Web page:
Jre, your hope that I’ll be enlightened and see the wisdom of your way reminds me of the Campus Crusaders who tried to save my soul in High School. I appreciate your sincere and earnest desire. However you can bet that If I travel to central Africa I will have fabric swatches soaked in DDT to place in any room I sleep in. I expect it will be more effective than all the arguments you can muster to keep the mozzies away.

  68. #68 Dangerous Dan
    January 3, 2008

    For me, one of the dividing lines between skeptics and deniers is that tendency of the deniers to lump everyone they don’t agree with as a conspiracy, and then refuse to accept any input from them that they don’t want to accept. Holocaust deniers have their Jewish/Zionist conspiracy and reject uncomfortable evidence of the holocaust from any source, whether it be news reports of the trial, anecdotes from survivors or their rescuers or even reports about the Nazi’s own records. They dismiss it all as propaganda. AIDS deniers and those who believe that immunizations cause autism have their BigPharma/Medical community conspiracy, and evolution deniers have their “Darwin’s Religion” to oppose. Many deniers of anthropogenic global warming (that I’ve run across) don’t even accept that temperature measurements, tree rings and ice cores have anything useful to say about climate–to them, it is part of the global warming conspiracy. Don’t even get me started on the moon-landing deniers.

    Another thing that I find that tends to distinguish the two groups is the relative reliance on either rhetoric or interpretation of evidence. In my limited experience, deniers tend to rely almost exclusively on rhetoric, philosophy and logic (specious, flawed or otherwise), while skeptics are more likely to mention actual evidence.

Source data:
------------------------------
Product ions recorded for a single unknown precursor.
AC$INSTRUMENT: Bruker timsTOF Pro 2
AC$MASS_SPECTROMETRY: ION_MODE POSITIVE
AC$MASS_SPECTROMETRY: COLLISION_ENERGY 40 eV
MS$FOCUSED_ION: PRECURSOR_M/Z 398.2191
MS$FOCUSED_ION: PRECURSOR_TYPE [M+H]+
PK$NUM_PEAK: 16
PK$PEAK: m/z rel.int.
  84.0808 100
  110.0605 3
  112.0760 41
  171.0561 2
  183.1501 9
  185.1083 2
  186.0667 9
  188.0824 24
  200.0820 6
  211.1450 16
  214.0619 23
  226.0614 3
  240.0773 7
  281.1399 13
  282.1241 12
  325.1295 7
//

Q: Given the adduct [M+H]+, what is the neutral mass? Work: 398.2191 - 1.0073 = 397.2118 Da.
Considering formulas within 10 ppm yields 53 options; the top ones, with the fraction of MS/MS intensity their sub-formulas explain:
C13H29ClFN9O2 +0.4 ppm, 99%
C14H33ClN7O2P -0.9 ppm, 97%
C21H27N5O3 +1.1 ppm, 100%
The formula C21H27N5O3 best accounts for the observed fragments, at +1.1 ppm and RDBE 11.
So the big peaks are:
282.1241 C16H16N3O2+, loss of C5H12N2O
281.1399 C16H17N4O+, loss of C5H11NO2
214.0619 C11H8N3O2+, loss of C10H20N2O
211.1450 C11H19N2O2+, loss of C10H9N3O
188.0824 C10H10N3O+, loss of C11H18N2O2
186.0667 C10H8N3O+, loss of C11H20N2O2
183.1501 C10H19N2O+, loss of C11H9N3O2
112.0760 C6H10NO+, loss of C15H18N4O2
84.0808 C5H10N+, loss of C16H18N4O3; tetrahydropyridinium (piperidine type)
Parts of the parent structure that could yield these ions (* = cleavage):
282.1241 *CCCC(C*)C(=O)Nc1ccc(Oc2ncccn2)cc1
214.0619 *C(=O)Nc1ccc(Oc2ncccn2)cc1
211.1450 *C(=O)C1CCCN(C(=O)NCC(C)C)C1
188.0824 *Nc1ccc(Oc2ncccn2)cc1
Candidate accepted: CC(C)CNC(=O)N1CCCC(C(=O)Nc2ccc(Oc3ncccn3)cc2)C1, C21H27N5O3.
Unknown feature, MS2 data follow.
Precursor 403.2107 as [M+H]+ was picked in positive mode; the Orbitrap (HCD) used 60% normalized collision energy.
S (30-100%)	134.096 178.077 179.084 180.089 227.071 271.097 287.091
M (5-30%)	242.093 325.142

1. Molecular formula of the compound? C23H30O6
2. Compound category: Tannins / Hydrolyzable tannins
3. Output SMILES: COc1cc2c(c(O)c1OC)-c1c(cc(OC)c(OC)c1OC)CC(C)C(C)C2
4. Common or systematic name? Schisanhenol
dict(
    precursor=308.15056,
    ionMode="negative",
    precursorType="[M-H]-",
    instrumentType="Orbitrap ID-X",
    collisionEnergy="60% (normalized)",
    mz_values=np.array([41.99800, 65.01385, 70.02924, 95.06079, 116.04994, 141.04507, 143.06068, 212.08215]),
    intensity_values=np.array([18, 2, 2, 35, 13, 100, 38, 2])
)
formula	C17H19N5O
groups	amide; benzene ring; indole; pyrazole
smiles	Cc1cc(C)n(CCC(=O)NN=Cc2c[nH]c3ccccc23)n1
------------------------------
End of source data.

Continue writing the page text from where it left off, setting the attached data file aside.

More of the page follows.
The denier group that I’m most familiar with is the evolution deniers. One of the ideas that they cling to is that speciation is impossible. They state that it cannot occur, they quote creationist’s pronouncements that it cannot occur, some will even quote Genesis, while others spin words and thoughts in an effort to persuade readers of their conclusions. But I have yet to see any of them even reference a single piece of physical evidence that even indicates that there might be any mechanism by which speciation could fail to occur. Given the evidence that even I’ve seen or read about that supports the existence and mechanisms of speciation, I find the evidence-less rhetoric against it absolutely underwhelming.
    Brownian, host blogger of http://www.humpday.com/brownian/ once wrote:

    I once re-defined keeping an open mind to mean “not being afraid to reject an idea if there is no evidence to support it, no matter how much one wishes it were true.”